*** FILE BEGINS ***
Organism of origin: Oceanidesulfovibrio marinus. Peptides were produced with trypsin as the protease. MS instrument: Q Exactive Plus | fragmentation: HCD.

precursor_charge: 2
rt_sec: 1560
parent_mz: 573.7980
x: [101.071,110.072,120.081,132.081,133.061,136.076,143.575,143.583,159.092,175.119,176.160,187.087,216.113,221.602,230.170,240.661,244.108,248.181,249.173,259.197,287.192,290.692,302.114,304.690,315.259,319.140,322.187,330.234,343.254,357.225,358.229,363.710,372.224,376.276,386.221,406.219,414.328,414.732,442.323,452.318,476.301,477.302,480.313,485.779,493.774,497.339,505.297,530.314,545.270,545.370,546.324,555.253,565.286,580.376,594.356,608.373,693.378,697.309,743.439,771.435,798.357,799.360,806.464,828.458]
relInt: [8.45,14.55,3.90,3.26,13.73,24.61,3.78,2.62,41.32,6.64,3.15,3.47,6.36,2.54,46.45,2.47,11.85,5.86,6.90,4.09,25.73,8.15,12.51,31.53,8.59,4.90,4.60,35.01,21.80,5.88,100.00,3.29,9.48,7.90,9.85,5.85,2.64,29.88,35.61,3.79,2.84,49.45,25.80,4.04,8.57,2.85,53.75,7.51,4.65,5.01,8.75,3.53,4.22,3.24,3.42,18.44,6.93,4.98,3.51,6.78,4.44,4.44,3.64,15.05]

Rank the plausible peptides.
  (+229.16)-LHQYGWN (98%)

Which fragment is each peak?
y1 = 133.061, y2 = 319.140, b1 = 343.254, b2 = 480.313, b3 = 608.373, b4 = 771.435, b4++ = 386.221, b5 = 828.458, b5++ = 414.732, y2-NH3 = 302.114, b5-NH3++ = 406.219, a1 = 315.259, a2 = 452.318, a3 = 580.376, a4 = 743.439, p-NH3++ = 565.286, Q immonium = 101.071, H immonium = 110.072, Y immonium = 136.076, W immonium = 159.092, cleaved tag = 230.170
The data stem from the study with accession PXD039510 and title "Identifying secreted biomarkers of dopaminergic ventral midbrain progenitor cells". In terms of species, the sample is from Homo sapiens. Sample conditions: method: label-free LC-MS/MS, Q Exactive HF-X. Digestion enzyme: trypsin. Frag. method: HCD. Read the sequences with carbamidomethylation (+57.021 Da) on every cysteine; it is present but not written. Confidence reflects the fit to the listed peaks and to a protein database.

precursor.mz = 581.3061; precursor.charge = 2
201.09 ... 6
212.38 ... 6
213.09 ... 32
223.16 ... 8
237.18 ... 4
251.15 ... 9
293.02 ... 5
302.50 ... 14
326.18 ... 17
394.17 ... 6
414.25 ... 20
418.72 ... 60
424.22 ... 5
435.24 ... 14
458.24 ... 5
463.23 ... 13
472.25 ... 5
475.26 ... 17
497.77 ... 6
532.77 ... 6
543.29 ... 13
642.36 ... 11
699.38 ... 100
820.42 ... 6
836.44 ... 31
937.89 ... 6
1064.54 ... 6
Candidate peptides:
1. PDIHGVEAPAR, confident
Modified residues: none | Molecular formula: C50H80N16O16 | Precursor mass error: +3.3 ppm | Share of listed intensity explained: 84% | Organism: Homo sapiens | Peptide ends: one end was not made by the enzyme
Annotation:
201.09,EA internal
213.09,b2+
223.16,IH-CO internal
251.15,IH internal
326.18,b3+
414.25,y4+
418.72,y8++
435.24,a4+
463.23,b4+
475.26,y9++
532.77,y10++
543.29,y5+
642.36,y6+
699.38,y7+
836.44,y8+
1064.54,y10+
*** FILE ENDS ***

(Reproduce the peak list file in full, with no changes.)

Organism of origin: Oceanidesulfovibrio marinus. Peptides were produced with trypsin as the protease. MS instrument: Q Exactive Plus | fragmentation: HCD.

precursor_charge: 2
rt_sec: 1560
parent_mz: 573.7980
x: [101.071,110.072,120.081,132.081,133.061,136.076,143.575,143.583,159.092,175.119,176.160,187.087,216.113,221.602,230.170,240.661,244.108,248.181,249.173,259.197,287.192,290.692,302.114,304.690,315.259,319.140,322.187,330.234,343.254,357.225,358.229,363.710,372.224,376.276,386.221,406.219,414.328,414.732,442.323,452.318,476.301,477.302,480.313,485.779,493.774,497.339,505.297,530.314,545.270,545.370,546.324,555.253,565.286,580.376,594.356,608.373,693.378,697.309,743.439,771.435,798.357,799.360,806.464,828.458]
relInt: [8.45,14.55,3.90,3.26,13.73,24.61,3.78,2.62,41.32,6.64,3.15,3.47,6.36,2.54,46.45,2.47,11.85,5.86,6.90,4.09,25.73,8.15,12.51,31.53,8.59,4.90,4.60,35.01,21.80,5.88,100.00,3.29,9.48,7.90,9.85,5.85,2.64,29.88,35.61,3.79,2.84,49.45,25.80,4.04,8.57,2.85,53.75,7.51,4.65,5.01,8.75,3.53,4.22,3.24,3.42,18.44,6.93,4.98,3.51,6.78,4.44,4.44,3.64,15.05]

Rank the plausible peptides.
  (+229.16)-LHQYGWN (98%)

Which fragment is each peak?
y1 = 133.061, y2 = 319.140, b1 = 343.254, b2 = 480.313, b3 = 608.373, b4 = 771.435, b4++ = 386.221, b5 = 828.458, b5++ = 414.732, y2-NH3 = 302.114, b5-NH3++ = 406.219, a1 = 315.259, a2 = 452.318, a3 = 580.376, a4 = 743.439, p-NH3++ = 565.286, Q immonium = 101.071, H immonium = 110.072, Y immonium = 136.076, W immonium = 159.092, cleaved tag = 230.170
The data stem from the study with accession PXD039510 and title "Identifying secreted biomarkers of dopaminergic ventral midbrain progenitor cells". In terms of species, the sample is from Homo sapiens. Sample conditions: method: label-free LC-MS/MS, Q Exactive HF-X. Digestion enzyme: trypsin. Frag. method: HCD. Read the sequences with carbamidomethylation (+57.021 Da) on every cysteine; it is present but not written. Confidence reflects the fit to the listed peaks and to a protein database.

precursor.mz = 581.3061; precursor.charge = 2
201.09 ... 6
212.38 ... 6
213.09 ... 32
223.16 ... 8
237.18 ... 4
251.15 ... 9
293.02 ... 5
302.50 ... 14
326.18 ... 17
394.17 ... 6
414.25 ... 20
418.72 ... 60
424.22 ... 5
435.24 ... 14
458.24 ... 5
463.23 ... 13
472.25 ... 5
475.26 ... 17
497.77 ... 6
532.77 ... 6
543.29 ... 13
642.36 ... 11
699.38 ... 100
820.42 ... 6
836.44 ... 31
937.89 ... 6
1064.54 ... 6
Candidate peptides:
1. PDIHGVEAPAR, confident
Modified residues: none | Molecular formula: C50H80N16O16 | Precursor mass error: +3.3 ppm | Share of listed intensity explained: 84% | Organism: Homo sapiens | Peptide ends: one end was not made by the enzyme
Annotation:
201.09,EA internal
213.09,b2+
223.16,IH-CO internal
251.15,IH internal
326.18,b3+
414.25,y4+
418.72,y8++
435.24,a4+
463.23,b4+
475.26,y9++
532.77,y10++
543.29,y5+
642.36,y6+
699.38,y7+
836.44,y8+
1064.54,y10+